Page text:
Discovery of a crater sheds new light on the end of many Middle East civilisations
the mystery shrouding the sudden collapse of Middle East civilisations more than 4,000 years ago might just have been solved.
A two-mile-wide circular depression which looks like an impact crater has been found through studies of satellite images of southern Iraq. Scientists say that the depression raises the possibility of a meteor hitting the Middle East with an intensity equivalent to hundreds of nuclear bombs.
Four thousand years ago, there was shallow sea at the place where the crater lies today. It is believed that any impact would have caused devastating fires and flooding which might have wiped away early cultures around 2300 bc including the Akkad culture of central Iraq; the end of the fifth dynasty of Egypt's Old Kingdom, following the building of the Great Pyramids and the sudden disappearance of hundreds of early settlements in the Holy Land.
Before this recent discovery, archaeologists attributed the decline of these civilisations to various factors from wars to environmental changes. Now astronomers have indicated that meteor impacts could be behind these tragedies of history.
A geologist at the University of Witwatersrand, Johannesburg, Sharad Master found the crater's faint outline on satellite images of the Al 'Amarah region, about 10 miles north-west of the confluence of the Tigris and Euphrates and home of the Marsh Arabs.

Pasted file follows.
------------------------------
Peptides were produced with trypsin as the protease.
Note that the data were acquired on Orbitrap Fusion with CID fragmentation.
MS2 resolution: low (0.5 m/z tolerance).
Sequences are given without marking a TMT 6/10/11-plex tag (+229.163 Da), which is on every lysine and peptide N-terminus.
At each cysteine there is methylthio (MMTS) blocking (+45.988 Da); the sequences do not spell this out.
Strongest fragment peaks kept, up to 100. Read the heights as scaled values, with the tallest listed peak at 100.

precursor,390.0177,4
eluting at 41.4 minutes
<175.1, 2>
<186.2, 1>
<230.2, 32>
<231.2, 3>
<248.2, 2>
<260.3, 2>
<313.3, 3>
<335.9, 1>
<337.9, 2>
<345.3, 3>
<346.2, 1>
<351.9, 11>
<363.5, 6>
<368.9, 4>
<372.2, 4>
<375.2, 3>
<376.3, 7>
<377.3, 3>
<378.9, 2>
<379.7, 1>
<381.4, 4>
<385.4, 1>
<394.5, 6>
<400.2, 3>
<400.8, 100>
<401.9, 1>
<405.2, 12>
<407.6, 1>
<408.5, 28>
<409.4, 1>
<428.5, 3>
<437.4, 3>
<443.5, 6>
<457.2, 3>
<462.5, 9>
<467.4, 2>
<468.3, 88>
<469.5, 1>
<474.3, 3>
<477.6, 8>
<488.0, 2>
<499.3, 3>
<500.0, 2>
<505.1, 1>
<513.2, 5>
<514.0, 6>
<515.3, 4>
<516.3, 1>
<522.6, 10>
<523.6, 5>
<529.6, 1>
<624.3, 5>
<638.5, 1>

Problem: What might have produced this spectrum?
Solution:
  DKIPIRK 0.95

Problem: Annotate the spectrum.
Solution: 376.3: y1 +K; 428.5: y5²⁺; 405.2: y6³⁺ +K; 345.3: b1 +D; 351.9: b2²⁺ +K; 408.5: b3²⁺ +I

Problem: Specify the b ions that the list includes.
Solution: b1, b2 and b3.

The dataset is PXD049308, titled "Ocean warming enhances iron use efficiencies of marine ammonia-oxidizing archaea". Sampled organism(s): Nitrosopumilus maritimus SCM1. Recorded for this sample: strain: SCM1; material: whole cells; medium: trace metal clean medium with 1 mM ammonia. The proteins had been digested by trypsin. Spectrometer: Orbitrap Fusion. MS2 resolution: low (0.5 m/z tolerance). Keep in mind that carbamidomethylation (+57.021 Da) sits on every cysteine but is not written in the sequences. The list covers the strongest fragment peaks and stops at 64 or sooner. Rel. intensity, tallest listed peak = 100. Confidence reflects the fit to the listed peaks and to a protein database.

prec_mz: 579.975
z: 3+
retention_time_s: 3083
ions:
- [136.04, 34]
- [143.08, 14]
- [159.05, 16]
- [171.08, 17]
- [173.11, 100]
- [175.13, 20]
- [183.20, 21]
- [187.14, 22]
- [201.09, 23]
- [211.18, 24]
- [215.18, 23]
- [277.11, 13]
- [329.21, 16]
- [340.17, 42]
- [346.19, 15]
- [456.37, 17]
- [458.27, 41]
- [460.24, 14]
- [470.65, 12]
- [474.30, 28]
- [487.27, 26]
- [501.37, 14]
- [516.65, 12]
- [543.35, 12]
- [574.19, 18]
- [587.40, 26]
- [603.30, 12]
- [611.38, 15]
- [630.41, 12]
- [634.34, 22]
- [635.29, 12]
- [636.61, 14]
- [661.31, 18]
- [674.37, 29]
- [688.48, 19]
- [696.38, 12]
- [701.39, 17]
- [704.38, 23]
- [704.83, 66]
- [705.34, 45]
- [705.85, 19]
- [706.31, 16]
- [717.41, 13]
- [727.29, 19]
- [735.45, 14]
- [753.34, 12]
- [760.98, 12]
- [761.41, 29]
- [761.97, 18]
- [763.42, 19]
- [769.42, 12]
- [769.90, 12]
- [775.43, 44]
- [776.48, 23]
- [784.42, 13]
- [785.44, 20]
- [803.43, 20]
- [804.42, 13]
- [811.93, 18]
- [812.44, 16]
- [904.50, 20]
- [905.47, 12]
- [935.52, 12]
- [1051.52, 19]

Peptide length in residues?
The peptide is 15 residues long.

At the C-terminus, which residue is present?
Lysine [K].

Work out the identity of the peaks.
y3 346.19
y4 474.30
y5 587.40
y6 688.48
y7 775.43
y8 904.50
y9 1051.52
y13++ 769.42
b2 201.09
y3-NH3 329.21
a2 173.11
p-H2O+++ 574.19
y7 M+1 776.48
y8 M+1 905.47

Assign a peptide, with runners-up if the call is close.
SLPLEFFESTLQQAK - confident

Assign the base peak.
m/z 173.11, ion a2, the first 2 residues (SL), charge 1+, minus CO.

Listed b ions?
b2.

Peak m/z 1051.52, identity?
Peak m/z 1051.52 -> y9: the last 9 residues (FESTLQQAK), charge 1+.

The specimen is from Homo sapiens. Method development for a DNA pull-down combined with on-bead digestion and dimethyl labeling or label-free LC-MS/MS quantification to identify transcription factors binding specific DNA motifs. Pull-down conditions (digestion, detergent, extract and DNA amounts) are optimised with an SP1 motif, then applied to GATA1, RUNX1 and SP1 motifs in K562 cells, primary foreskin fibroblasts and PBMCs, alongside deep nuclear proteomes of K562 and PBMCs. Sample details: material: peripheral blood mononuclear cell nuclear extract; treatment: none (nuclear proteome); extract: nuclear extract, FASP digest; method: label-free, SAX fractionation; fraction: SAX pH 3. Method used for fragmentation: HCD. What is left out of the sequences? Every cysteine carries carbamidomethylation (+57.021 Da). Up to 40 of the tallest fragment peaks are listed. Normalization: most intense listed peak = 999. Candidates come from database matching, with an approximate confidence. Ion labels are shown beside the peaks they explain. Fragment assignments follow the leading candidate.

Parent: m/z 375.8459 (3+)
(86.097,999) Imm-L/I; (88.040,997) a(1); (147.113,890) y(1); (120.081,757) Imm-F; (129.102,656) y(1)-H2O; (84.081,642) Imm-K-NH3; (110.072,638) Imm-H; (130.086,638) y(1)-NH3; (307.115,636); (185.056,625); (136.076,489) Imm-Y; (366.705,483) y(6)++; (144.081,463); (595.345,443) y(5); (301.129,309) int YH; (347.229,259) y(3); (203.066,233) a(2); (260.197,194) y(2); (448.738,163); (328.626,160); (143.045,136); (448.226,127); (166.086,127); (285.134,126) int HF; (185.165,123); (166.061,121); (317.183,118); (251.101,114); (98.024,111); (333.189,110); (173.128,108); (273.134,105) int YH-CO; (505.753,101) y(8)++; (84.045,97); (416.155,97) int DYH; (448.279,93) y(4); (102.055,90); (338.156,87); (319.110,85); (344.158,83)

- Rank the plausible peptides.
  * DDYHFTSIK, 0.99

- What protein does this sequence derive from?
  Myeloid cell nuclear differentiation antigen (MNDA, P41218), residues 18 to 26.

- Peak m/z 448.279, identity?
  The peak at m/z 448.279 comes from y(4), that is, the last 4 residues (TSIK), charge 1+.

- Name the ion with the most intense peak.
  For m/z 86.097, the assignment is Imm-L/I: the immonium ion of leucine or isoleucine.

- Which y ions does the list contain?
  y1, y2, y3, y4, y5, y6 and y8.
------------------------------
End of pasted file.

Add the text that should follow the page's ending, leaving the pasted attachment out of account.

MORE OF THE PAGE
"It was purely an accidental discovery," Master says. "I was reading a magazine article about the canal-building projects of Saddam Hussein, and there was a photograph showing lots of formations - one of which was very, very circular."
On analysing other satellite images, Master found that for many years there was a small lake where the crater occurred. The lake receded as the region was drained in pursuance of Saddam's campaign against the Marsh Arabs. As the lake receded it revealed a ring-like ridge inside the larger bowl-like depression. This, Master found, was a classic feature of meteor impact craters.
Master also believes that the crater is pretty young. He says, "The sediments in this region are very young, so whatever caused the crater-like structure, it must have happened within the past 6,000 years." And according to him, the structure has been caused by a recent meteor impact.
"If we could find fragments of impact glass, we could date them using radioactive dating techniques," he says.
The discovery of the crater could shed new light on the civilisations dating back to 2,300 bc. It has already generated interest not only among the historians but also the scientists.
Benny Peiser, who has studied meteor impacts and who teaches at John Moores University, Liverpool, terms Master's crater discovery as "one of the most significant discoveries in recent years" and it would corroborate the past researches .
Interestingly, in Argentina craters were recently found which date back to the same period as the discovery of the new crater in Middle East. This brings home the fact that the Earth may have been hit by a shower of large meteors simultaneously.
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